• The question is not mine. It’s been out there for a long time. Jeff Peachy brought it to my attention earlier this year and thought it might be fun to debate the point. I think my opinion on the topic can be found in a blog post I wrote in March. Sometime around then.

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  2. Pierre Rastoul says:

    Art or craft ? Obviously, this is a useless debate — which doesn’t only concern bookbinding. It’s all in your mind — or in the eye of the beholder. There is “art” pottery, and “craft” pottery; and it’s also the same debate in other art/crafts. Basically, it’s a matter of creativity or, on the other hand, technique. “Craft” binders rely on technical virtuosity to compensate for a lack of creativity (or for poor visual design); “art” binders tend to see technique as being somewhat secondary, even when they do master the techniques. And the more “creative” binders are generally the ones who innovate in the technical field, daring to try out techniques never seen before. In my humble opinion, the only GOOD bookbinders master both : creativity AND technique.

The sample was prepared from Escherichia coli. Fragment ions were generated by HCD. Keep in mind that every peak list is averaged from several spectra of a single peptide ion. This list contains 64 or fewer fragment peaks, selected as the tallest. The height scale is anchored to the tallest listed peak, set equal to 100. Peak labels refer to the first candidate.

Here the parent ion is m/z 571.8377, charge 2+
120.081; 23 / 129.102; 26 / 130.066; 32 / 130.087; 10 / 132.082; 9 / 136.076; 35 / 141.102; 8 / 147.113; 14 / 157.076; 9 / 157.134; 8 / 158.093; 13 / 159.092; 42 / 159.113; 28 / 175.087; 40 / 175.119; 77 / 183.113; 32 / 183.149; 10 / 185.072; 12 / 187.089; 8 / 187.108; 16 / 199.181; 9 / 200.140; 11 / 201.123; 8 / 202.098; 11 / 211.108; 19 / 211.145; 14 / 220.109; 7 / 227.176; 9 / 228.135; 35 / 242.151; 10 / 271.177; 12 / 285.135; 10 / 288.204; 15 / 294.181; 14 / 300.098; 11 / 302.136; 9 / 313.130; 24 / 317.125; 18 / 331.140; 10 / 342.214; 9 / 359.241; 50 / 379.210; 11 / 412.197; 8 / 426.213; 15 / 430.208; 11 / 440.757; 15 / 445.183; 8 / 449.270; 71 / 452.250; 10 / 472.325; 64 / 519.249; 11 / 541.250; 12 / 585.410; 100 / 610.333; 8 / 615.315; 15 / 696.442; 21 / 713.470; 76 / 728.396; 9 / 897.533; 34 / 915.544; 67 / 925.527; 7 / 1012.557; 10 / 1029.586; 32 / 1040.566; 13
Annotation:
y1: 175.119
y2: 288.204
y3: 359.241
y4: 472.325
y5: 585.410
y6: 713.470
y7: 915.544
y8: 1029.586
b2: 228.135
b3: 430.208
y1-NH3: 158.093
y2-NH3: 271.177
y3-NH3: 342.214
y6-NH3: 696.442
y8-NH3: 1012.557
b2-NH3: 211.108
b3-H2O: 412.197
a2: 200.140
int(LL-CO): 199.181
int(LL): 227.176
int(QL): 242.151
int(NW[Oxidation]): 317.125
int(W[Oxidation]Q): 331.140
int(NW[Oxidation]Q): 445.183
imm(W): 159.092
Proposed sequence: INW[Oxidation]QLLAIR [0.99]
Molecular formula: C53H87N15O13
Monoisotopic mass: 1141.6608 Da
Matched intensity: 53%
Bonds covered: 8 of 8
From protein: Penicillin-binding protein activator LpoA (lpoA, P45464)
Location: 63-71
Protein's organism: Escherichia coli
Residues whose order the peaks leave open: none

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  3. derekl1963 says:

    I’m thinking the debate is mostly pointless – because people confuse “Art” with “an art”. The two are very decidely not the same. Bookbinding is very decidedly ” an art”, even when it’s a straightforward binding (which can come from the hand of a fine binder as much as a trade binder) that doesn’t reach the level of “Art”.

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    • derekl1963 says:

      Something else that occurred to me that lends further support to my thesis – consider that we have two different words, “artist” and “artisan”.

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  4. nma8156@yahoo.com says:

    Damn. You can’t comment unless you have a web site. 

    Sent from myMail for iOS

    Wednesday, December 23, 2015, 12:00 PM -0500 from comment-reply@wordpress.com : >American Bound posted: “There is a longstanding debate among binders: is bookbinding an art or a craft? I have my own opinions on the subject. However, I’ve been collecting quotations about art bookbinding/reliure d’art/designer binding from people who have more experience, as s” >